I finally got the courage to travel again and am writing this from beautiful Cebu, where the 2nd National Mission Congress and the closing mass for the celebrations of 500 Years of Christianity — with Papal Nuncio Archbishop Charles John Brown; Bishop Pablo Virgilio David, president of the Catholic Bishops Conference of the Philippines; and Archbishop Jose Palma of the Archdiocese of Cebu — are taking place.
I am happy to share that it looks like we really can start doing food trips again and now is the time, while fares are down. We flew via Cebu Pacific and a round-trip ticket was just P3,000 (without the add-ons)! Your health is your own lookout, though, as the crowds are back as well, so just make sure you wear the proper mask and that it is sealed correctly around your nose and mouth. Also make sure you are fully vaccinated so that even if the COVID-19 virus hits you, it will just be like the flu.
Here are few new foodie finds on this trip:
Maribago Bluewater’s ‘Sinudlan na Manok ‘
Maribago Bluewater is paradise. The 7-hectare beachfront property with gorgeous Balete trees is perfect for a relaxing getaway. It is just one hour from the city center so it’s also an ideal location if you have to meet friends in the city. I say paradise because it really is, especially if you get a bungalow—literally a two-bedroom, one story “house”—right on the beach.
It’s also safer for meals because the setup is al fresco. Even if you will not sleep over, have a meal at Allegro restaurant. They have a really delicious chicken stuffed with chorizo called Sinudlan na Manok. It does not come as a whole chicken but like a roll, similar to morcon, and sliced beautifully on the plate. The chorizo used is Cebuano chorizo hubad. Another unique dish is their ube sinigang. The fish in itself is sumptuous, a pan-seared snapper. But what makes the dish unique is that it’s purple, even the broth! In place of rice, the fish is laid atop a chunk of sweet potato, taro and halaya. Make sure to squeeze the lemon onto the mash as this does wonders in bringing the flavors together; otherwise it’s like an odd combination of fish and ube jam. But with the lemon, it’s like they are wed in holy matrimony and becomes really enjoyable!
Of course, the best option is to sleep over and have fresh oysters with champagne by the beach! Live the life!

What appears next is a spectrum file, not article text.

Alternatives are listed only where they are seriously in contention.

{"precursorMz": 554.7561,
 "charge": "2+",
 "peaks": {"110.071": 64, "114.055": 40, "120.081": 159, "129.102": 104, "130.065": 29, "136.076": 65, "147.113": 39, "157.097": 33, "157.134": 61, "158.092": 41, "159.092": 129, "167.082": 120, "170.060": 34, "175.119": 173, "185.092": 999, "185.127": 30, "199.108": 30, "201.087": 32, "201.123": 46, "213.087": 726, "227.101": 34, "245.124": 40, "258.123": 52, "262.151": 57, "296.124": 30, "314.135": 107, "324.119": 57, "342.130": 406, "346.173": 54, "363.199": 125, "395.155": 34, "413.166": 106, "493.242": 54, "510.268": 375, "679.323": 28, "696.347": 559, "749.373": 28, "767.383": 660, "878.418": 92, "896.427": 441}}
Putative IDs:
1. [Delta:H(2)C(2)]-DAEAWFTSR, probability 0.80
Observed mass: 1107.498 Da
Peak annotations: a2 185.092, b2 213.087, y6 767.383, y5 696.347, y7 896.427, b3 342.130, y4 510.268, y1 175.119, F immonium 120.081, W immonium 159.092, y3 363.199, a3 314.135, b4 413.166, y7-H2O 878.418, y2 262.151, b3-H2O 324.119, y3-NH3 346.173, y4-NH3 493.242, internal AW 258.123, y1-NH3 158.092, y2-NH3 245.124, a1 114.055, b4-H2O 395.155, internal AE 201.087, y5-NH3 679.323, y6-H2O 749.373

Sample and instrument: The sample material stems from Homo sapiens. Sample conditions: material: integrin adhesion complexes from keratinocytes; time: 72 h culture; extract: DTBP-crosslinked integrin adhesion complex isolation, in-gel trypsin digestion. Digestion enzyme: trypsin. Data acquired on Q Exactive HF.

‘Bibingka de Mandaue’
Every town has its version of kakanin. Mandaue in Cebu also has its own version of bibingka and Bishop Midyphil “Dodong” Billones, auxiliary bishop of Cebu and rector of the National Shrine of St. Joseph in Mandaue, says that Bibingka de Mandaue is the best. Count on a bishop to choose something that is very austere but spirit-filled! This rice cake is plain and almost looks like pita bread but its beauty is inside! No salted duck egg, no cheese on top but it is very flavorful!
Another must-try in Mandaue is Didang’s masa real. This is a bar of finely-ground boiled peanuts and coconut syrup. It’s a great pasalubong, too!
Part’ebelle Seafood Restaurant
This is a “karinderya “that I am sure Anthony Bourdain would have loved for a true taste of local flavors. The specialty of this al fresco resto is a seafood soup called Tinolang Isda (or tinowa) that has a clear broth. They use blue marlin and I learned from a local culinary expert to ask for fish roe instead of just plain fish meat for a first class treat in a casual atmosphere.
Another specialty here is the sinugba or grilled fish. There is a huge grillery just outside the restaurant where they cook the liempo and blue marlin. It is very tasty and fresh! Served with a huge mound of rice per person, even if you just get your utensils from a communal container with hot water (don’t be maarte!), this is one of the best meals I’ve had on this trip!
For a great hole-in-the-wall experience, Enrico Monsanto of Bluewater in Maribago highly recommends Matias BBQ in Mandaue. This is on A.S. Fortuna Street in Mandaue. The must-trys are the pork barbecue, chorizo and balbacua.
For chicharon, the place to visit is Carcar. While you are there, make a trip to the Shrine of Archbishop Teofilo Camomot, former Archbishop of Cebu and now Servant of God. On May 3, the Vatican will determine if he qualifies to be called Venerable, which is the next step to sainthood. So please pray for Archbishop Camomot and hopefully, we will have another Filipino saint!
Also make sure to try Tagaktak. In Cebuano, this means “to drop.” It looks like fried noodles presented in the shape of a triangle and is enjoyed as a snack. It earned its name from the process by which it is cooked: rice batter is poured into a perforated coconut shell and the batter then falls through the holes while the one cooking sways the shell to force the batter to fall “taktak” into boiling oil. You can find this from vendors just outside the Basilica Minore del Sto. Niño de Cebu.
World travel and tourism
Back in Manila, Tourism Secretary Berna Romulo Puyat just opened the 21st Global Summit of the World Travel and Tourism Council. She said: “A new age of travel and tourism is upon us, and it is up to us to drive the change towards a better and more hopeful future.”
This is so true. I confess I only agreed to fly to Cebu because Fr. Mhar Balili, chair of the 500 Years of Christianity celebrations in Cebu, promised that I would be hosting the 2nd National Mission Congress right in front of the original image of the Sto. Niño that was given by Ferdinand Magellan to Reyna Juan 500 years ago—a promise he fulfilled. But now that I have traveled, I would love to encourage everyone to welcome this new normal and fly!
Incidentally, Catholics call this day Divine Mercy Sunday and we are truly so grateful for this mercy. Now we can really get out of our caves and live life to the fullest again! Hallelujah!
First Class by Margaux Salcedo | Philippine Daily Inquirer | April 24, 2022 Sunday